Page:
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The Federal Reserve may have telegraphed a fourth interest rate hike this year, but markets didn't quite get the message.
After the conclusion Wednesday of its two-day meeting, the Federal Open Market Committee, through the so-called dot plot of individual members' expectations, indicated that it would increase rates two more times before 2018 ends.
That would come on top of the quarter-point rate increase the committee approved at the meeting, as well as one already enacted in March.
While the more aggressive tilt normally would trigger a corresponding move in the fed funds futures market, where contracts for the central bank's benchmark rate are traded, the response was minimal.
As of Friday afternoon, traders were implying just a 55 percent chance of a fourth hike in December — a little better than a coin flip and just 10 percentage points or so above the chances before the meeting and the surprise dot-plot change.
There are multiple reasons why the market is not buying into a more hawkish Fed.
Primarily, they center on the belief that the central bank will have limited room to move considering the dovish position of many of its global counterparts. There also are fears that a Fed that is too hawkish could invert the curve on government bond yields and signal a recession.
"I was of the view that the Fed will and should only go twice. Based on the recent data, it looks like the third hike is hard to argue against," said Joe LaVorgna, chief economist for the Americas at Natixis. "I just don't see the Fed being able to go as much as they want given where the curve is and the dots are. If the Fed hikes four times this year, the curve is going to invert in December."
"Maybe they ignore that, maybe it doesn't mean anything, but that would trouble me," he added.
The rate increase came as Fed officials gave the economy high marks, though it took just one member to move his or her dot higher on the chart to tilt the median toward another hike.
Chairman Jerome Powell said that while the Fed is "not ready to declare victory" on its price stability mandate, he added that growth looks strong and able to support the central bank's continued march back toward normalization. The committee kept its benchmark rate anchored near zero for seven years until beginning to hike in December 2015. Wednesday's move pushes the target range for the rate to 1.75 percent to 2 percent.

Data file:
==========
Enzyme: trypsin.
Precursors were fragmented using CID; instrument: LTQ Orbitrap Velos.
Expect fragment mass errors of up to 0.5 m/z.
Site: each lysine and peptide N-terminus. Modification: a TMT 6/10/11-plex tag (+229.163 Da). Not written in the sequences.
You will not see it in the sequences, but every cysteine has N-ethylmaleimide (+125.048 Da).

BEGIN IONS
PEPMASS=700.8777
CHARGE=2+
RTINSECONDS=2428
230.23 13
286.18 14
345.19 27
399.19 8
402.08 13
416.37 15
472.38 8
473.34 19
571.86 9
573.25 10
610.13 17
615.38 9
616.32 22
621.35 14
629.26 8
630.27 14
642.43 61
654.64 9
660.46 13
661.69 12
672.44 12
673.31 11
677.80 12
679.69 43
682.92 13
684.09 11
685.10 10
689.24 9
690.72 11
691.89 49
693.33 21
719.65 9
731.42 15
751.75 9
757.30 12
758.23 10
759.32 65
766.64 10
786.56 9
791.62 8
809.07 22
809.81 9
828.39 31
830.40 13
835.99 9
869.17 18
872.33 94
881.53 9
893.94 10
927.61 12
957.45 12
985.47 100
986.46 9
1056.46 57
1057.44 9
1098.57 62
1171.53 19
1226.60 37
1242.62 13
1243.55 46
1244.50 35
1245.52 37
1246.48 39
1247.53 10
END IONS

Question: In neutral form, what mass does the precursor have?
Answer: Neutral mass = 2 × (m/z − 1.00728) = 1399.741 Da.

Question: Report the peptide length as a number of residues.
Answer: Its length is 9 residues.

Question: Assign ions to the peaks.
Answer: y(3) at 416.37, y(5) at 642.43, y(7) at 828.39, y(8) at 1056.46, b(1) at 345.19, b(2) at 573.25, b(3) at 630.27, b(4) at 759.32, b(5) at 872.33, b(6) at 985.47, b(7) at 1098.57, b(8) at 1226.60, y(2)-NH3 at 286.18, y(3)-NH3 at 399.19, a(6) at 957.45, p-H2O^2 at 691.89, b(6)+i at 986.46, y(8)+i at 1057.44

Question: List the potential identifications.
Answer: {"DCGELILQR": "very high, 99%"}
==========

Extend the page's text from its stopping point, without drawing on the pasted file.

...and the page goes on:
"The economy has strengthened so much since I've joined the Fed," Powell told reporters at a post-meeting news conference. "Really, the decision you see today is another sign that the U.S. economy is in great shape, growth is strong, the labor market is strong, inflation is close to target. That's what you're seeing."
Still, traders were moved only a little by Powell's optimism.
Two more hikes would translate to a target funds rate of 2.25 percent to 2.5 percent. But traders implied a 2.19 percent funds rate by December, which would get close to but fall short of the Fed's intentions.
What will matter between now and then is data — how much more progress the economy makes toward a 2 percent inflation rate, and whether wage pressures will build that also would compel the Fed to act.
On the other hand, continued unrest in emerging markets and signs that the U.S. bank is getting out of step with the pace of its global counterparts could give officials pause.
Some economists believe the market's skepticism about a more aggressive Fed is ill-founded.
"From the data we look at, there is every reason to believe the economy will more than justify the Fed's proposed trajectory for policy rates," Steve Blitz, chief U.S. economist at TS Lombard, said in a note to clients. "The trajectory for higher policy rates is in place. The market's 'bet' against that happening is what looks wrong."
After all, the U.S. is on the path to possible GDP growth of 4 percent or more in the second quarter that could last throughout the year. The Fed could justify tightening faster than other central banks simply on the grounds that the U.S. is growing much better than most other major developed economies.
Still, Tom Porcelli, chief U.S. economist at RBC Capital Markets, said "client chats" are indicating that "doubts remain."
"Chairman Jay Powell used the word 'great' to specifically describe the backdrop twice and he used 'strong' about a dozen times," Porcelli said in a note. "Any doubts about their conviction on the path they see this hiking cycle taking should be long extinguished."